Scotland’s iconic long-distance footpath on one mid-summer weekend hosts the longest event to receive a permit from Scottish Athletics. For most readers, walking ‘The Way’ in a sensible timescale like a week, with overnight camping or B&B is probably what comes to mind. The West Highland Way Race gives you 35 hours to travel from Milngavie just north of Glasgow through varied terrain to Fort William. Bobby Shields and Duncan Watson, two of Scotland’s most experienced hill runners of the time, challenged each other in 1985, taking 17 hours 48 minutes and 30 seconds. Their legendary exploits have been repeated now by over 500 people of all standards and the event attracts ultra runners from around the world. The current race records are held by Englishman Jezz Bragg who ran 15 hours 44 minutes and 50 seconds in 2006 and Scotland’s Lucy Colquhoun who ran 17 hours 16 minutes and 20 seconds in 2007.
9 The Munros in a single round on foot
While most walkers dream of completing the Munros (all the Scottish mountains over 3000 feet) in several years, if not a lifetime, hill runners have other ideas. The fastest recorded round of all the 283 peaks is apparently held by Charlie Campbell, a Glasgow postie, who between May 29th and July 16th 2000 ran, biked and swam (Mull and Skye!) all the Munros in 48 days 12 hours. Hugh Symonds set a record for completing the round completely on foot in 1990 with his wife and family in support. Unlike Campbell, he did not use a bike but did all the linking by foot, although he stayed relatively dry by rowing to Skye and yachting to Mull. Symonds was one of Britain’s leading fell runners of the time, and didn’t stop after his last Munro but continued on foot to the Lake District to ‘bag’ all the 3000 foot peaks, following that with all the Welsh 3000s. Only as an afterthought he took a ferry to Ireland to complete a remarkable journey through the highest Irish hills. In 1994 Mike Cudahy, another legendary ultra trail and hill runner, apparently having time on his hands when retired, undertook what is believed to be the fastest complete journey of the Munros completely on foot, one day faster than Symonds (66 days). He did however take the ferries to/between Mull and Skye. The exact distance involved of a continuous Munro round obviously varies, but Martin Moran records his winter round of 1984-1985 of being 1028 miles with 412,000 feet of climbing. By any stretch of the imagination, doing the Munros at speed is an impressive achievement.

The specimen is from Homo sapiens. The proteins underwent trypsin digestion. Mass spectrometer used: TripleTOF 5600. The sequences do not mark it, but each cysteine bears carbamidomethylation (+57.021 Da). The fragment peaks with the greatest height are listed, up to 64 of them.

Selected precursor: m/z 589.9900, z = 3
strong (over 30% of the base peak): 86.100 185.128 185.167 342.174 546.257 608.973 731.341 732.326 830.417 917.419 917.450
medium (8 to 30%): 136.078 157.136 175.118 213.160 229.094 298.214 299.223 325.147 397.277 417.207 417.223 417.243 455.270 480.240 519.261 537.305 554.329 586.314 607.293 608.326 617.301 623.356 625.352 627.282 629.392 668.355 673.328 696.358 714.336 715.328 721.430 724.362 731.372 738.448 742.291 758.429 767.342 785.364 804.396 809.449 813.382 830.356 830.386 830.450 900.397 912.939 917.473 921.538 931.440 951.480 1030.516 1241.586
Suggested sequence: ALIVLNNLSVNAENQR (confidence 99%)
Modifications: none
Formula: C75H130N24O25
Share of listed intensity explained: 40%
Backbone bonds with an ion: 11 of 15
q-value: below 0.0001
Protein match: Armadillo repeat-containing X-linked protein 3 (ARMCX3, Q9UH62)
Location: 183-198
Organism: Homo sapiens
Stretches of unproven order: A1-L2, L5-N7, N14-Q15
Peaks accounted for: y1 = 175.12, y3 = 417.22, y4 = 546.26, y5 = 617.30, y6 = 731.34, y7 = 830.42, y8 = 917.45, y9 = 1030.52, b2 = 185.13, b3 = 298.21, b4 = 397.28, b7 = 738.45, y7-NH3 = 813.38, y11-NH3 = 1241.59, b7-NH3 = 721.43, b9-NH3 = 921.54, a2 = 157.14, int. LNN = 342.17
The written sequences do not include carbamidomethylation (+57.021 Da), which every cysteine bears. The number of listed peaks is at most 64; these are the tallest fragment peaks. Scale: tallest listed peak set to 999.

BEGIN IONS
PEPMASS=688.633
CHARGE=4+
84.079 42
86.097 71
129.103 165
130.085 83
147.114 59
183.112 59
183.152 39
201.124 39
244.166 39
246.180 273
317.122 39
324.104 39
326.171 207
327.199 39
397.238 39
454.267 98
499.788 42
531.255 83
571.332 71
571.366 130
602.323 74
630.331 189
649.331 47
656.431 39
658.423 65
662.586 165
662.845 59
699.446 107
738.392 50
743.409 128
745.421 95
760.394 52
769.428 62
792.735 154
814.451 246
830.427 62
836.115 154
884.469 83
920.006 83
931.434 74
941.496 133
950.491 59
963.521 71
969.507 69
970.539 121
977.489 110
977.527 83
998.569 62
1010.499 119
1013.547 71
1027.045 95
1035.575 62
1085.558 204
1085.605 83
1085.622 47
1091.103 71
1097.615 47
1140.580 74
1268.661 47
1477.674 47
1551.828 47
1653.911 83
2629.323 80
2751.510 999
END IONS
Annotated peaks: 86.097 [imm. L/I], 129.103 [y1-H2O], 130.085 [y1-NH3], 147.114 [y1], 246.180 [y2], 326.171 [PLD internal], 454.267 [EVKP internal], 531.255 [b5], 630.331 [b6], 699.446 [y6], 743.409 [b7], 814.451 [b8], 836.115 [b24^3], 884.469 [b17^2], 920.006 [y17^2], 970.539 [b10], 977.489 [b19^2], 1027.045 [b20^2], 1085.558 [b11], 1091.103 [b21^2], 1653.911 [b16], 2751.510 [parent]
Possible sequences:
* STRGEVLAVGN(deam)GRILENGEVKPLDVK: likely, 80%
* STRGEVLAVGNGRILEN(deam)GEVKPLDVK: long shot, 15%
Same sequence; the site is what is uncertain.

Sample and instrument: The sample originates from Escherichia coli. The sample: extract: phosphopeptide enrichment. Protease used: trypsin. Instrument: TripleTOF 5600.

10 The Ramsay Round
The Ramsay Round is arguably the toughest ultra challenge in Scotland for which records are kept. The Lake District has its Bob Graham Round, and Wales the Paddy Buckley Round. Phillip Tranter in 1964 established a 36 mile (19 summits) round of the Lochaber hills at Fort William. Edinburgh’s Charlie Ramsay planned and completed a longer, and far more demanding round of the Lochaber hills in 1978 by extending Tranter’s route to 56 miles with 24 Munro summits and a total of 28,500 feet of climbing. As with all these classic rounds, the idea is to do them in 24 hours! Everest in a day! Charlie, by his own admission, had to ‘fairly leg it’ down Ben Nevis, the final descent, to finish in 23 hours 58 minutes! To date, only 55 runners have completed ‘The Ramsay’. Compare that with the few thousand who have completed the Bob Graham to tell you how difficult a challenge it is. The current men’s record is held by Adrian Belton (18 hours 23 minutes) and the women’s record by Scottish and GB international Helene Diamantides (20 hours 24 minutes).